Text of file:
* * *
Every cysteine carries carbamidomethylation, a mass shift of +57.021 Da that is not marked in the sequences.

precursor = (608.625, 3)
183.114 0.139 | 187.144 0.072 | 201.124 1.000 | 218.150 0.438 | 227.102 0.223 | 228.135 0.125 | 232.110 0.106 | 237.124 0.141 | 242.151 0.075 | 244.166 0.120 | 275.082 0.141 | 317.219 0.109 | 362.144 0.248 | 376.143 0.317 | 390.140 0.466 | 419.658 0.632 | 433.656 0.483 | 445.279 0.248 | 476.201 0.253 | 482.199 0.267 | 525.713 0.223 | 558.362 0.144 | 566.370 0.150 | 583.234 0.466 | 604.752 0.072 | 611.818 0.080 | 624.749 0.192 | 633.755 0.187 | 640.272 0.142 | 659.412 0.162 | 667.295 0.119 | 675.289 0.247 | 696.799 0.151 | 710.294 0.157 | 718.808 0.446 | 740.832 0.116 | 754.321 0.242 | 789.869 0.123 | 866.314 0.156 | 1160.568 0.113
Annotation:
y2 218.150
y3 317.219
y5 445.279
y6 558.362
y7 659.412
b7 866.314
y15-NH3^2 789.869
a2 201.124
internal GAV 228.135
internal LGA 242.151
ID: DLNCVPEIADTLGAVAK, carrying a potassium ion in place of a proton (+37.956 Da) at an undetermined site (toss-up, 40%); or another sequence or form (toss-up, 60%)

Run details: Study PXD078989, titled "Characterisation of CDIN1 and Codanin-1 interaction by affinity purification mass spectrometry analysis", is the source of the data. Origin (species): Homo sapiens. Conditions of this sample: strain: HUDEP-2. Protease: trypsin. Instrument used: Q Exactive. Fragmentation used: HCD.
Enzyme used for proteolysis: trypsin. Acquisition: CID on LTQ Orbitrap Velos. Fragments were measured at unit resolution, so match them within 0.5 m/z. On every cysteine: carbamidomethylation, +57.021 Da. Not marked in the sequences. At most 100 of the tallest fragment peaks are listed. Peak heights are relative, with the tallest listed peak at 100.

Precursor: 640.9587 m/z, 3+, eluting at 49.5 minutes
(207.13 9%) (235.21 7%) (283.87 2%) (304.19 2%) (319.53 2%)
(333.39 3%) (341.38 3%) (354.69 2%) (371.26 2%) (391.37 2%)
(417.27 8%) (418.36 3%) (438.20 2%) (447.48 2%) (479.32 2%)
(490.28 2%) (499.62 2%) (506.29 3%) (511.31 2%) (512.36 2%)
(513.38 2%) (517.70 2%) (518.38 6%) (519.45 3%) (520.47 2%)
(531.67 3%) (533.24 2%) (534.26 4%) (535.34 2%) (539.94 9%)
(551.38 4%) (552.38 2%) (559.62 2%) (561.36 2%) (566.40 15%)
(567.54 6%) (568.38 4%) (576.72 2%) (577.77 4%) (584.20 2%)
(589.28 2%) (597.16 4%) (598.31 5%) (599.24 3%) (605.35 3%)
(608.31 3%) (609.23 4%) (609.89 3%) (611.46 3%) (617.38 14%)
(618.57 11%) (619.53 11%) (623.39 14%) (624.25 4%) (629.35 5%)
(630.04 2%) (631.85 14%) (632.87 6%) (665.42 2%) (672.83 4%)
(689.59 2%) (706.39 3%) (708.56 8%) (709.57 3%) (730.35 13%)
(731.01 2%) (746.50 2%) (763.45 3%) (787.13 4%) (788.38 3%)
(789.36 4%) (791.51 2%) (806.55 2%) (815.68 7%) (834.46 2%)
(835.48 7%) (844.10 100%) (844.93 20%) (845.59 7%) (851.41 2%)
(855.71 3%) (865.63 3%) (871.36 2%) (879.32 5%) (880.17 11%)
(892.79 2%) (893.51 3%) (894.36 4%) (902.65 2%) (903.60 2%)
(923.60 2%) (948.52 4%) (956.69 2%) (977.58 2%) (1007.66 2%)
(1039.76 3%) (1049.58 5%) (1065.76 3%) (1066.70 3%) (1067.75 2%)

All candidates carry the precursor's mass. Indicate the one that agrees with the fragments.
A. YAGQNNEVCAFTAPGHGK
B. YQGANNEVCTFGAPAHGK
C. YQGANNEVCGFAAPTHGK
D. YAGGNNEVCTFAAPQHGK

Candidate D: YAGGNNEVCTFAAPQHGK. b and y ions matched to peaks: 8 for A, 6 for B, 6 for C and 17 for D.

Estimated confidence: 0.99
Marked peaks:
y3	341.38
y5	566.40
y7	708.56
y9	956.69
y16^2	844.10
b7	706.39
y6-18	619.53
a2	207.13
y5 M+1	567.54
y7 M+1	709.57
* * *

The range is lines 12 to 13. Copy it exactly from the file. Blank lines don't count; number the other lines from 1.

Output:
a2 201.124
internal GAV 228.135